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Steve Inskeep and Renee Montagne

Every weekday for over three decades, NPR's Morning Edition has taken listeners around the country and the world with two hours of multi-faceted stories and commentaries that inform, challenge and occasionally amuse. Morning Edition is the most listened-to news radio program in the country.

A bi-coastal, 24-hour news operation, Morning Edition is hosted by NPR's Steve Inskeep in Washington, D.C., and Renee Montagne at NPR West in Culver City, CA. Even as hosts, Inskeep and Montagne often get out from behind the anchor desk and travel across the world to report on the news first hand. While they are out traveling, David Greene can be heard as regular substitute host.

Heard regularly on Morning Edition are some of the most familiar voices, including news analyst Cokie Roberts and sport commentator Frank Deford as well as the special series StoryCorps, which travels the country recording America's oral history.

Produced and distributed by NPR in Washington, D.C., Morning Edition draws on reporting from correspondents based around the world, and producers and reporters in locations in the United States. This reporting is supplemented by NPR Member station reporters across the country as well as independent producers and reporters throughout the public radio system.

Since its debut on November 5, 1979, Morning Edition has garnered broadcasting's highest honors, including the George Foster Peabody Award and the Alfred I. duPont-Columbia University Award.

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Politics
6:54 am
Wed September 11, 2013

U.S. Fleshes Out Russian Plan For Syria's Chemical Weapons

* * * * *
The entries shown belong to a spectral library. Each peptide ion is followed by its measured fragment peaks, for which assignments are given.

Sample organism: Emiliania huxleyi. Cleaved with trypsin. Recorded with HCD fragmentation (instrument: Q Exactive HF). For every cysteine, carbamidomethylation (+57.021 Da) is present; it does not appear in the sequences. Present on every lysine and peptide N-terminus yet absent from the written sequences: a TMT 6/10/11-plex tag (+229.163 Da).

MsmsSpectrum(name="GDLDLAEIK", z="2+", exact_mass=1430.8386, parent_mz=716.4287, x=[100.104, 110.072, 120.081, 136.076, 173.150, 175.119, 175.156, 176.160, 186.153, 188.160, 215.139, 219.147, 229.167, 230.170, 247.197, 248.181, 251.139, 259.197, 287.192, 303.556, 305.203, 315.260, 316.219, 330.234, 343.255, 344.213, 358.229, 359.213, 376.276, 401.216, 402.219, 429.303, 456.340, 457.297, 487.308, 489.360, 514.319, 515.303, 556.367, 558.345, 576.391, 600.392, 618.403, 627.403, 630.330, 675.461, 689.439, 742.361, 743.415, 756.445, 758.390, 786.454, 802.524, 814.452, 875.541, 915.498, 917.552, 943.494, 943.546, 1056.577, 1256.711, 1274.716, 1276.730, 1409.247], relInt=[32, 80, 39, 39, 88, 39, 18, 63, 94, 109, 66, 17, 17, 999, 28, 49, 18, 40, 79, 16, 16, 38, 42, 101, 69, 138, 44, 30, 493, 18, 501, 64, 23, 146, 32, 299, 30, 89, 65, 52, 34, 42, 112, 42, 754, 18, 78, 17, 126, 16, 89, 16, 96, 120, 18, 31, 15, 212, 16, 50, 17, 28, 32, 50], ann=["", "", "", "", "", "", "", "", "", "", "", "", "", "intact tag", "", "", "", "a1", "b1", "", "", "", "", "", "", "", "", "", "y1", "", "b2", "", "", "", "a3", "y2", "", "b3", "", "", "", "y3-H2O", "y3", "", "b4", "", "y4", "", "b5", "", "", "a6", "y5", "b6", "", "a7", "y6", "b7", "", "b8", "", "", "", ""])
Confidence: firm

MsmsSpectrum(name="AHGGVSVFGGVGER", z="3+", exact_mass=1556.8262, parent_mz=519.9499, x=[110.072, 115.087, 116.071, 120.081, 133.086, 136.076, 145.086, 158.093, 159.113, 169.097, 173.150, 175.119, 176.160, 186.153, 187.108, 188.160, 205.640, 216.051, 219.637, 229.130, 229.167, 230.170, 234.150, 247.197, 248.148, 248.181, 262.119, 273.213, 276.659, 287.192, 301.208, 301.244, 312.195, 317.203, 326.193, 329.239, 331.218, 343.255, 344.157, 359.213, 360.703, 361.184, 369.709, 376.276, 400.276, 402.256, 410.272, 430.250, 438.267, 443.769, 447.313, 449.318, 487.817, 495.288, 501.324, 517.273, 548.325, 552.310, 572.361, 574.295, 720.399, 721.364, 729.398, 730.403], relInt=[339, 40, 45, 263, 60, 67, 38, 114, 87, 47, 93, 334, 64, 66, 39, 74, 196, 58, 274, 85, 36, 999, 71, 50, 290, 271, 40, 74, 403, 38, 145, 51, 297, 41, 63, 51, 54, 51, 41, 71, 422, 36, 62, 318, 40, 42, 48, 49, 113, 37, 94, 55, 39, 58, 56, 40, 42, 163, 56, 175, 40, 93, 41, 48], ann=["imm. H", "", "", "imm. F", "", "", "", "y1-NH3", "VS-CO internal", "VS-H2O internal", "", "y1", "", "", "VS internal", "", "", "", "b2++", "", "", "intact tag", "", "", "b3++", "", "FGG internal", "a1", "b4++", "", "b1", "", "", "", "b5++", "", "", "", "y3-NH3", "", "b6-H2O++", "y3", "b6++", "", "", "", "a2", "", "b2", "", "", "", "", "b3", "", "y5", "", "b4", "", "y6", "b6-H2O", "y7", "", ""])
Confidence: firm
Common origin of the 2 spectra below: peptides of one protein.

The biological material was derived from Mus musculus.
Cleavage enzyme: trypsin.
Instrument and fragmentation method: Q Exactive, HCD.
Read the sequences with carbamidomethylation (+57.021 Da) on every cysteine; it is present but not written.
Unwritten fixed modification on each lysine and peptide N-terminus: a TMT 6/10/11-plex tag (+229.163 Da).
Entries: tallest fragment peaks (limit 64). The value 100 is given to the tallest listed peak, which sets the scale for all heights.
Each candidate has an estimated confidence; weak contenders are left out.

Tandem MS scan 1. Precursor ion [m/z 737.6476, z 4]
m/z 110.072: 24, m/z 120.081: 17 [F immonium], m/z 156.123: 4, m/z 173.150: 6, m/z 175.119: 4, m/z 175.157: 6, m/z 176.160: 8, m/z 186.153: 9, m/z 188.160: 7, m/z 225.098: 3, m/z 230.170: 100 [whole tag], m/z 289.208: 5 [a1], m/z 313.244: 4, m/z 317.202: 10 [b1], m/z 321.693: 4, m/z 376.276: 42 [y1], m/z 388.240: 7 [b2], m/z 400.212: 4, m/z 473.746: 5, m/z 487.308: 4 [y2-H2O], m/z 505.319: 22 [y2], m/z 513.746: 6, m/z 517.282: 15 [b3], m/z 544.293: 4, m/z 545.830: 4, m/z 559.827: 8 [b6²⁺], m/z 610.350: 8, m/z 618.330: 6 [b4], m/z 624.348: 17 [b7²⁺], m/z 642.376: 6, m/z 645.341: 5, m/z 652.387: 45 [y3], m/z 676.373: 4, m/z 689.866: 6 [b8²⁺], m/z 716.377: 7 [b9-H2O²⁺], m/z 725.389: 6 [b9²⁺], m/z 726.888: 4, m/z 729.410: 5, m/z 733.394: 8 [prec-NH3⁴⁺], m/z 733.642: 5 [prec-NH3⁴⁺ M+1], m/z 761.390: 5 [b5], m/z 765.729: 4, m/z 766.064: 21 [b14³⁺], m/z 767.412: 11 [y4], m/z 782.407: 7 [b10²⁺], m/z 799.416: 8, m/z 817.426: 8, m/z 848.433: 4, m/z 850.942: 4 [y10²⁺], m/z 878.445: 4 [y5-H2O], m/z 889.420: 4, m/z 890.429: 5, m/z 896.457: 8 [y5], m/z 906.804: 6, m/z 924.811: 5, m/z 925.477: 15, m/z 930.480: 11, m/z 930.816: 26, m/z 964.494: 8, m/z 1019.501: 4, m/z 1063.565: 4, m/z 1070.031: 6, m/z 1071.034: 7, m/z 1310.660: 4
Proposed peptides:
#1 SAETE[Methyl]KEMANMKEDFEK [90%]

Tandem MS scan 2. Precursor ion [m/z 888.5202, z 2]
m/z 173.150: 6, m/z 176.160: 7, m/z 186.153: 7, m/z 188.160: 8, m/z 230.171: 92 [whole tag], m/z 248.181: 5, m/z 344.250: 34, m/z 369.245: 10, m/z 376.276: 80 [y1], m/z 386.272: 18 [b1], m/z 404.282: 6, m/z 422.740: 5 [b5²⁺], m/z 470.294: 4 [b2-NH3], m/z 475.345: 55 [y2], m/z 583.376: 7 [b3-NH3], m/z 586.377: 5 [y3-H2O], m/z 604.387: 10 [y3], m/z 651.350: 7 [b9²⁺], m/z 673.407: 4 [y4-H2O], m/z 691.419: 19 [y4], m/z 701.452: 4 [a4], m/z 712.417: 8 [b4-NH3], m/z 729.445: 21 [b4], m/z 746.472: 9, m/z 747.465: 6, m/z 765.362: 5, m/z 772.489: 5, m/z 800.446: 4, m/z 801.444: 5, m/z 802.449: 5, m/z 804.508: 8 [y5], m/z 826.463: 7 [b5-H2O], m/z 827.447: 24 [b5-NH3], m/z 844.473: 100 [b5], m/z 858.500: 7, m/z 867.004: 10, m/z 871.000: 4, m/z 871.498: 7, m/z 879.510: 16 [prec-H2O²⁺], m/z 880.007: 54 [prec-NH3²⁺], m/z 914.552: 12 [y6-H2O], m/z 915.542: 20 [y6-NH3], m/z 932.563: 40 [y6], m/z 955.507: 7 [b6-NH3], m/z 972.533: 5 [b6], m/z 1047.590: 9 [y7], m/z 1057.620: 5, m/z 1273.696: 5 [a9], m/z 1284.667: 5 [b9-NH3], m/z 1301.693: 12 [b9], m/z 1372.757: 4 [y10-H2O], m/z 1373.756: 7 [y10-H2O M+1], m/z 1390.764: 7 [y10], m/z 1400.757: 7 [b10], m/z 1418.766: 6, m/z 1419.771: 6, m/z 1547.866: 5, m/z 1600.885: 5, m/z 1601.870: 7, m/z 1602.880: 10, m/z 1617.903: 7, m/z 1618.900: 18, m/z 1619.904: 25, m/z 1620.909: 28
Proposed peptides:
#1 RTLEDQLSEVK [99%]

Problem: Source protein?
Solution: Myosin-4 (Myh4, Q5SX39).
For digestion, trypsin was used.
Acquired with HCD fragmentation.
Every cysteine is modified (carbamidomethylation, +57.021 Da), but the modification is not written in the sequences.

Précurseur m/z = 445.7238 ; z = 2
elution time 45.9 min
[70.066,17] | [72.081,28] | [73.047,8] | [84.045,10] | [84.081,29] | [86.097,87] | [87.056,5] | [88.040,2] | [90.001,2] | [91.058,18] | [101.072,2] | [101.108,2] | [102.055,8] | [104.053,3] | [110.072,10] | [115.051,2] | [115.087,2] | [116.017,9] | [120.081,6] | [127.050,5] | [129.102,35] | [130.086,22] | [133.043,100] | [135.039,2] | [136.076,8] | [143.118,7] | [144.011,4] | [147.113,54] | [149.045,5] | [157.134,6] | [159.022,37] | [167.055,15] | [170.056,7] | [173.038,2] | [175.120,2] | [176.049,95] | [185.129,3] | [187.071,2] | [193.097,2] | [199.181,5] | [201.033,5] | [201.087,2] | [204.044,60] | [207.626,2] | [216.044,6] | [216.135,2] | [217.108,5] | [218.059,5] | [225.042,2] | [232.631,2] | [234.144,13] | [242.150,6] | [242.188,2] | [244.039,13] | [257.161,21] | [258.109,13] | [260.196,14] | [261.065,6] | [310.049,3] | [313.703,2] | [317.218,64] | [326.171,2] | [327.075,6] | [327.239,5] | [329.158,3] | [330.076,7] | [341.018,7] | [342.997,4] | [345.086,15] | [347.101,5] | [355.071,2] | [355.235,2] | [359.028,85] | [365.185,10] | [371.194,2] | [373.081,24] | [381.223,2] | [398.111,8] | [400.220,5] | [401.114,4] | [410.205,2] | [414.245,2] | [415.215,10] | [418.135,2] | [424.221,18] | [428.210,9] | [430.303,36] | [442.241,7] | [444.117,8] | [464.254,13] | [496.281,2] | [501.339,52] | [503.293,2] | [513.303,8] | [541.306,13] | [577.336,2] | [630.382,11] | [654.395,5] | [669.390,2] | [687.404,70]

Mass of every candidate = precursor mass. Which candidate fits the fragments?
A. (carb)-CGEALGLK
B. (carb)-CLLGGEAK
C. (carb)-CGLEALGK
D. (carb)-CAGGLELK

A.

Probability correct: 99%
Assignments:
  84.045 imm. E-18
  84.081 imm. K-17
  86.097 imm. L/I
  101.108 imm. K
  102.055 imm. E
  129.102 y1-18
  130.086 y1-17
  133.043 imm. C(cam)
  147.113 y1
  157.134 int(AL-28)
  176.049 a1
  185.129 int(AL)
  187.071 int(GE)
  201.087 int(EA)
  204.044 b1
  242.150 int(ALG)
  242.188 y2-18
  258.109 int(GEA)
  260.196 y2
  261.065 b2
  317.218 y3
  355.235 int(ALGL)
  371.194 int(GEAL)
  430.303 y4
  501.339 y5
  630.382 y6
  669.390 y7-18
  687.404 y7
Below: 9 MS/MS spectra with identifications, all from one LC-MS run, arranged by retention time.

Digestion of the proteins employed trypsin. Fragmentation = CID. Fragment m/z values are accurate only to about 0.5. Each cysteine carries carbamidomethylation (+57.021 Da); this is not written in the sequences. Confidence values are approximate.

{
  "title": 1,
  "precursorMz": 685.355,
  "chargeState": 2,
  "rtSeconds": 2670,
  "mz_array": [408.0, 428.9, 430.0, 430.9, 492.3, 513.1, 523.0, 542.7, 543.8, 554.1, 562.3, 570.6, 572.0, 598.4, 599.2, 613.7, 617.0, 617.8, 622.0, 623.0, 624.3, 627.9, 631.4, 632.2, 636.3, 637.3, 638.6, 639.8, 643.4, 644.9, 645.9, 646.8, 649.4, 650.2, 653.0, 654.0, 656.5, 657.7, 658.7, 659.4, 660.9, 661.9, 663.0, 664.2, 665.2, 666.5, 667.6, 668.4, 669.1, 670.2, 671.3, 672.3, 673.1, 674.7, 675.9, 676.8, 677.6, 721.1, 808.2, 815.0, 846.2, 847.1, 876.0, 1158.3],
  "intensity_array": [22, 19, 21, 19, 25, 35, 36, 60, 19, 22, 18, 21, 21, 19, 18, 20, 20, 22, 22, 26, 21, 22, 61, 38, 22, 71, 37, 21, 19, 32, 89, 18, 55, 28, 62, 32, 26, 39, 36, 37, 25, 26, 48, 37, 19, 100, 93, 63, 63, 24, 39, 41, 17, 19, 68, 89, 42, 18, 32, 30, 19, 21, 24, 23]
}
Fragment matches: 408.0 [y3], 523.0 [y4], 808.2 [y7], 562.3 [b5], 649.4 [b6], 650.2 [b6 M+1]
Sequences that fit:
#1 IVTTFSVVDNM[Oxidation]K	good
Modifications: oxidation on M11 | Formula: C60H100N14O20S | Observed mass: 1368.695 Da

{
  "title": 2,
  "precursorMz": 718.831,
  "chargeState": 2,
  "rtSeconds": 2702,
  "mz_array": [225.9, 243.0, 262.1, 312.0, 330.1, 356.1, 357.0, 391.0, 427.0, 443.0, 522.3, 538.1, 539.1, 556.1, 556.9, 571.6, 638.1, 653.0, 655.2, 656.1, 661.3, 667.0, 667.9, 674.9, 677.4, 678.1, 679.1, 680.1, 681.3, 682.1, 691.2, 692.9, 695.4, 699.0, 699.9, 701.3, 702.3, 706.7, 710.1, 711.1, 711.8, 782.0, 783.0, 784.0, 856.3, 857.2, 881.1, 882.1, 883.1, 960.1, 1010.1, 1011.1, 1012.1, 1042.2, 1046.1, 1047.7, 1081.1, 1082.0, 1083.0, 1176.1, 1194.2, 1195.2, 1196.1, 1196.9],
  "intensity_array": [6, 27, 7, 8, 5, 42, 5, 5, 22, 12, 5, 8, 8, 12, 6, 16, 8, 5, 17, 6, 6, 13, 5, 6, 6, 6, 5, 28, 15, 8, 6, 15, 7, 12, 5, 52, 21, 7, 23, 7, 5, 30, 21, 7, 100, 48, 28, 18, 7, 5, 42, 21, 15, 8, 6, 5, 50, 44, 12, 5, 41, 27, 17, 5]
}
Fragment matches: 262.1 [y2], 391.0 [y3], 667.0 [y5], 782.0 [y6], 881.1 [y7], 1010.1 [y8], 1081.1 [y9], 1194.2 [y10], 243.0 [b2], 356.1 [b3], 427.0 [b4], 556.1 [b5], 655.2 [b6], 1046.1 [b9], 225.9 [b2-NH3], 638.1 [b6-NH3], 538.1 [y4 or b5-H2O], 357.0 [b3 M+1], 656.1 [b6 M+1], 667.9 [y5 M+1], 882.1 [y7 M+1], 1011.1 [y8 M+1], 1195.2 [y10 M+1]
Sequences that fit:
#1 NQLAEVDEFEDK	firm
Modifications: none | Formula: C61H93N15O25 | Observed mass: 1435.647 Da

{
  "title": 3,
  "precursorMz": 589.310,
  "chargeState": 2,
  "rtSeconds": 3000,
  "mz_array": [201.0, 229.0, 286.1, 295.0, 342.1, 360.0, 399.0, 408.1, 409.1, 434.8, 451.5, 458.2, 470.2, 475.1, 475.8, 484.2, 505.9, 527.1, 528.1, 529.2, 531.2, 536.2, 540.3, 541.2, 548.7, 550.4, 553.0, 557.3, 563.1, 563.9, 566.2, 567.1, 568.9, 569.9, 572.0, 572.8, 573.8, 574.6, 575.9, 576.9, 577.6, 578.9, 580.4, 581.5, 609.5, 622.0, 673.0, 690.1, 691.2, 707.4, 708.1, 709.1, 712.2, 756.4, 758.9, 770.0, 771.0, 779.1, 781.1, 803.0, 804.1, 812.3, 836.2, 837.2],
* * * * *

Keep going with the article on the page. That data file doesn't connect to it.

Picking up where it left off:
Transcript

RENEE MONTAGNE, HOST:

This is MORNING EDITION from NPR News. I'm Renee Montagne.

STEVE INSKEEP, HOST:

And I'm Steve Inskeep.

President Obama last night urged a strike on Syria that he is not yet ready to order and that the country seems unready to accept.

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Europe
6:14 am
Wed September 11, 2013

Authorities Discover Vodka Vending Machine

Originally published on Wed September 11, 2013 6:54 am

Transcript

RENEE MONTAGNE, HOST:

Good morning. I'm Renee Montagne. We've told you about baguettes in France offered in vending machines and bars of gold in Abu Dhabi. Now we can report on a vending machine selling vodka in Ukraine. For a dollar, patrons could enjoy a shot in the town center of Melitopol, mixers also available - until the machine was discovered by authorities. Unlawfully produced vodka is widespread in Ukraine and the vodka vending machine - a converted coffee maker. It's MORNING EDITION. Transcript provided by NPR, Copyright NPR.

Around the Nation
5:38 am
Wed September 11, 2013

Cave Explorers Find Wallet Lost 17 Years Ago

Originally published on Wed September 11, 2013 6:54 am

Transcript

STEVE INSKEEP, HOST:

Good morning. I'm Steve Inskeep.

Seventeen years ago, Joseph Sweet and a friend went into a cave in Watertown, New York and got lost inside. They grew so desperate for light that Mr. Sweet made little torches out of the only fuel he had, taking dollar bills from his wallet and setting them on fire. On top of everything else, he lost the wallet. He was finally rescued. And now, 17 years later, different cave explorers found the wallet, still with ID, and returned it.

NPR Story
3:26 am
Wed September 11, 2013

Tech Visionary Focuses Now On Biological Weapons Threat

Originally published on Mon September 16, 2013 3:54 pm

Transcript

STEVE INSKEEP, HOST:

Next, we'll introduce you to Nathan Myhrvold, who made his name as a prolific inventor at Microsoft. These days, he's focusing on a different kind of technological advance - the threat from biological weapons. Myhrvold is in Washington this week to meet with national security leaders, and try to convince them to spend time and energy on potential attacks. NPR's Carrie Johnson reports.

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NPR Story
3:26 am
Wed September 11, 2013

Documents Show NSA Violated Court Restrictions

Originally published on Wed September 11, 2013 6:54 am

The National Security Agency violated special court restrictions on the use of a database of telephone calls, but the NSA says it fixed those problems. That's the bottom line from more documents declassified by the director of National Intelligence. The document dump is part of an effort to share more details about NSA surveillance activities that were uncovered by former government contractor Edward Snowden.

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